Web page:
Journey Into a Dark World With ‘Another Place’

An illustration of a blonde woman without any eyes.

Image credit: Shutterstock

Shrine is an artist-run gallery on Henry Street, near Two Bridges. It hosts surrealist art, mostly, and sells custom skateboard decks.

From now through September 3rd, Shrine is hosting an eerie exhibition called “Another Place.” It is a collection of very loosely figurative work by a dozen painters and multimedia sculptors. All of the works are small in scale, and they’re united by a faint sense of body horror and a brown-gray-purple palate.

“This exhibition celebrates artists who bend and reshape reality into new forms,” a description from the Shrine website reads. “Their work pushes deep into subconscious psychological terrain and explores a surreal, visionary twist on the world around them. Figures are discernible yet have an abstract, mystical air; unconscious dreams and thoughts are unleashed to create narratives that are highly personal but somehow still universal in scope; and through their minds’ eyes we are offered a glimpse into previously unknown realms dedicated to both the light and dark aspects of humanity.“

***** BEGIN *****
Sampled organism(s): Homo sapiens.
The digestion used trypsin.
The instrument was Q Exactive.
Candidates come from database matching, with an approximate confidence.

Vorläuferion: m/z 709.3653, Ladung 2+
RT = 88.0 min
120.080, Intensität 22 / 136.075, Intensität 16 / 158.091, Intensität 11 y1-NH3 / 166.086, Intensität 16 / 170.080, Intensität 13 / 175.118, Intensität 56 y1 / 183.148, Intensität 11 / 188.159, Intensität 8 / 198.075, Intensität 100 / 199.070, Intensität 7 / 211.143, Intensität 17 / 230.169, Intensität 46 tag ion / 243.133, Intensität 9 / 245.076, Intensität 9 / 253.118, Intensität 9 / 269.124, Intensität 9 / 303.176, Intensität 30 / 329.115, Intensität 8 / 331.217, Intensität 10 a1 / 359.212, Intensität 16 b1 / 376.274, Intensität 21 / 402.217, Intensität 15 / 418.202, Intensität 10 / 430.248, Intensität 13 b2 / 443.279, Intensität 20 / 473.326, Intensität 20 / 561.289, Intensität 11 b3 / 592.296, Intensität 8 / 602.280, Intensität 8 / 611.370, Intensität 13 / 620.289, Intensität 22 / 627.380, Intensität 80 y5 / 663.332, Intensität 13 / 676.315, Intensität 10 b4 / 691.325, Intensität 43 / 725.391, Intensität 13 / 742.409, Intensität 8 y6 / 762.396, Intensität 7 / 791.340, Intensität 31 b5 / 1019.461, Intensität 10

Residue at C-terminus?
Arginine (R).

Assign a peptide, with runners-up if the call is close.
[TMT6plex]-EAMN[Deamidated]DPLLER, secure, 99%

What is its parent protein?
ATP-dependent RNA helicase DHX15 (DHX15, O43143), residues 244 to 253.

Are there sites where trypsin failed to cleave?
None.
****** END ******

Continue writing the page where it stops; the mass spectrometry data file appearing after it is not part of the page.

Notable among the artists is Hawkins Bolden. The sculptor, who passed in 2005, was blinded as a child, and said that he found his blindness gave him a unique sense of textures in his found-object art. He has two untitled works in the installation, both small disturbing figures made of found doll parts, wire, and soot.

Also worth mentioning is Sandra Osip, who builds complicated surrealist landscapes, tangled neighborhoods of half-destroyed houses evoking warzones and abandoned cities. Her sculptures are heavily informed by Aleppo, which she visited recently.

Other art pieces include shadowy glass figures by Bryan McGovern Wilson, earthenware venuses by Alice Mackler, and oil dreamscapes by Austin English. Kyle Breitenbach, Inka Essenhigh, Kristy Luck, Kevin McNamee-Tweed, Charlie Roberts, Nick Payne, and Joe Roberts also contributed.

For the rest of the summer, this exhibit is a place to go to be slightly disturbed, to see a glimpse into a slightly darker, weirder world. It might be best to bring a friend.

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